Patricia A. Higgins • March 30, 1937 - November 22, 2007
[photo by Kin Schilling]
I haven't blogged in a few weeks because, besides arriving back from Kentucky in time to begin Thanksgiving preparations--and to celebrate Henry's 10th birthday--there has been pause for loss, reflection and renewal.
Today we attended the memorial service of Pat Higgins, a longtime Hancock resident, who was always doing for others, the community and her church. Despite lifelong health and financial struggles she always had a smile and warm greeting for everyone she met. The old historic church was full to the rafters, even in the balcony, and it was testament to Pat's life on Earth. I was moved by the crowd and also three unique and lovely eulogies, each capturing her essence in different ways.
What resonated most for me was although Pat was a true Christian in spirit and actions, she also struggled with forgiveness in the face of betrayal, the way each of us does in life. She was described as authentic, real, genuine, a natural healer who "gave her medicine" to whomever she met. There did not seem to be an angry or phony bone in her body and witnessing the diversity of the crowd gathered to honor her, it was evident that she touched many. She never married or had children but she took other children under her wing, as she did for our three. Pat personified the meaning of "it takes a village" and to children was like a modern-day Mother Goose or Mrs. Piggle-Wiggle.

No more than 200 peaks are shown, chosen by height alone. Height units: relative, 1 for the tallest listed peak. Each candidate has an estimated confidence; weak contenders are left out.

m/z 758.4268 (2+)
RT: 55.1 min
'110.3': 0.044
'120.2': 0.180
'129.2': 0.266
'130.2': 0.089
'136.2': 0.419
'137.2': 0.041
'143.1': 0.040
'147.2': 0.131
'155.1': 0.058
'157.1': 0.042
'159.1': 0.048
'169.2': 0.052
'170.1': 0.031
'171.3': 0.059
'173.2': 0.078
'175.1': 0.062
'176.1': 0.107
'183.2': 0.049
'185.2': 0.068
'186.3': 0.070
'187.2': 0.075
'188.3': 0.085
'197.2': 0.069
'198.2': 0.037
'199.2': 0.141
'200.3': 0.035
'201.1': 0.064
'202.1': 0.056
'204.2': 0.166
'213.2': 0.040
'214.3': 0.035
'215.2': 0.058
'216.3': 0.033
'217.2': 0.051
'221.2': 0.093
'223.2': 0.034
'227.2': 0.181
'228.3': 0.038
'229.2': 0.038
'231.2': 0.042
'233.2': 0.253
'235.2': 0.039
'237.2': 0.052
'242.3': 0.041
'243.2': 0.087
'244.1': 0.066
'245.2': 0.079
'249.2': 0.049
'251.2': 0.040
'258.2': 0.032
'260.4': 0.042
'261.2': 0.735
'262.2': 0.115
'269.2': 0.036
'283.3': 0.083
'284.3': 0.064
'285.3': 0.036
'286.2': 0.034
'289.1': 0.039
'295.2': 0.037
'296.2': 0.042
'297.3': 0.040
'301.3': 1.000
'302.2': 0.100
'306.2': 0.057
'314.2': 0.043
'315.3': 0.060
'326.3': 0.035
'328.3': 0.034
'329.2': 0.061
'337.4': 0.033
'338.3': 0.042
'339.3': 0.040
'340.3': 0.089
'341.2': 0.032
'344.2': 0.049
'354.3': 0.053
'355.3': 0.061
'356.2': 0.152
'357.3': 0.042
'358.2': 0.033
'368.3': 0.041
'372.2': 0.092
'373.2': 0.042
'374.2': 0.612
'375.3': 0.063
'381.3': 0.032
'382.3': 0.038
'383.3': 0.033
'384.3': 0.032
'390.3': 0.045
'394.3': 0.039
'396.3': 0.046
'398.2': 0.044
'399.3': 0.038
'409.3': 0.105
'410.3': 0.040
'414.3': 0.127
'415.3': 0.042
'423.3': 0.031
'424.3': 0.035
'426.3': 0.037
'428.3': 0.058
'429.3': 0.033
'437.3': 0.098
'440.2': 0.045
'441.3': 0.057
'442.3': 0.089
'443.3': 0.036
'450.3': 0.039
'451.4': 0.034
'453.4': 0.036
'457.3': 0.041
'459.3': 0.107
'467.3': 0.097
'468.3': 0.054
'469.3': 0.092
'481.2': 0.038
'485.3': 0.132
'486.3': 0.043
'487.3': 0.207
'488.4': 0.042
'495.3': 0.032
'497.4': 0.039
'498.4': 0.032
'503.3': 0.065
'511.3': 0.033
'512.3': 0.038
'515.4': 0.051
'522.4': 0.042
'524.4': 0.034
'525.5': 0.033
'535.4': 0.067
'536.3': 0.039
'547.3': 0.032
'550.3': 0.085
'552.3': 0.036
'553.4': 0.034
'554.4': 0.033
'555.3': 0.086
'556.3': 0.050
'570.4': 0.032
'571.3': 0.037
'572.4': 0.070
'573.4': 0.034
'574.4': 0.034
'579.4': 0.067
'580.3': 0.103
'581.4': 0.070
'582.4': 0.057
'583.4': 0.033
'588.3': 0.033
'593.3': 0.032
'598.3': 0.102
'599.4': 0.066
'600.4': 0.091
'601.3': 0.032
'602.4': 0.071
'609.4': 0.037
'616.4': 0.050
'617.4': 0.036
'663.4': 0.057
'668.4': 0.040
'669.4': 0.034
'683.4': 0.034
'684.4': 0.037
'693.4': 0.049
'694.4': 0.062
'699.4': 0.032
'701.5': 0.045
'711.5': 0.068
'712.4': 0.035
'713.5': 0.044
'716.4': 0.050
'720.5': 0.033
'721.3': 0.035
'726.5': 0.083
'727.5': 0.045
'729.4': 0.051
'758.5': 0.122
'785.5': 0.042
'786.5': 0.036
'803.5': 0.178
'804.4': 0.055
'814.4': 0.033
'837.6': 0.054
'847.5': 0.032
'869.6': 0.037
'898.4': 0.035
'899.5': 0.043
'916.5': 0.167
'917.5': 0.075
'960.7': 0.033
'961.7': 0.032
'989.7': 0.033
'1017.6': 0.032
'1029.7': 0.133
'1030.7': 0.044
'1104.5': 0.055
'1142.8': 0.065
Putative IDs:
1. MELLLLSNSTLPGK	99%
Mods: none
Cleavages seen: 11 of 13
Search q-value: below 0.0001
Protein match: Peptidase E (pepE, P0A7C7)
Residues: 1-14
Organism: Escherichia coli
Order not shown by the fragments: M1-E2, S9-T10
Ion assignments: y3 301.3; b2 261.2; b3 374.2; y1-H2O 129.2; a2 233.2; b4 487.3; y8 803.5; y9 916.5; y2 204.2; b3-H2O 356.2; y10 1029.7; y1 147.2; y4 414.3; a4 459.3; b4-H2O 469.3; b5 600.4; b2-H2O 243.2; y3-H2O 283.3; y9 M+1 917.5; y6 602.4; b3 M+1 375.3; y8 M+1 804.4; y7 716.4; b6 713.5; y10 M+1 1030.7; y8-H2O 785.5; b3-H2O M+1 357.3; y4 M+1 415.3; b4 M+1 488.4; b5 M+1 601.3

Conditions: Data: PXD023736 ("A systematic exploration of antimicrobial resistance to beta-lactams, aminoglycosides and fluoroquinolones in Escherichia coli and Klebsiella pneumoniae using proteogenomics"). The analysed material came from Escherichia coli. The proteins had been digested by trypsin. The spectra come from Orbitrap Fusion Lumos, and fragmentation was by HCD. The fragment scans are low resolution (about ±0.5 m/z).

A parable of the widow's gift, from Luke:21, was also paraphrased:
And He looked up and saw the rich putting their gifts into the treasury. And He saw a poor widow putting in two small copper coins. And He said, "Truly I say to you, this poor widow put in more than all of them; for they all out of their surplus put into the offering; but she out of her poverty put in all that she had to live on."
This was the most humbling revelation to me, that Pat gave of herself and her riches and that it was more abundant than gold itself.
James H. Seiberling, my dad, and his sister Mary S. Chapman
As I sat in the service my mind wandered to Ohio where my family was gathered, on the very day, to honor my Aunt Mary who passed the day after Thanksgiving. I was unable to be in Akron but in the spare Hancock Congregational church I was reminded of the Colonial Revival chancel at Westminster Presbyterian Church, where we honored my father five years ago in praise and with the powerful organ music of Louis Vierne, and I was able to let my spirit dwell there, too, and to remember my aunt, my father, my grandparents, all who in life, gave of themselves generously and in different ways.
I could hear the lushly textured and complex organ piece, the "Final" from Symphony No. 1 for Organ in D Minor, Opus 14 by Vierne, in my mind. [NOTE: While no digital recording can replicate the full power and nuances of the live organ, I was able to find one that will give an idea--it is such an obscure piece that it is the only audio reference I could find on the internet (thank you Darren L. Slider from LogosLibrary.org). Make certain to play it at full volume!]
It originally came at me like a wall of pure and thunderous joy and celebration when it was played for my Dad (himself an organist), who had requested it for his own memorial service. It was so obscure that we had difficulty finding an organist who could play it. While I heard the Vierne "Final" again in my mind, I could also see the golden words etched into the altar which sits under a large bronze cross at Westminster: In Remembrance of Me.
Just a program note, which I wish I had thought to add five years ago in Dad's memorial service program, the Vierne Final was aptly described by Eric Meece on his historical website about Louis Vierne: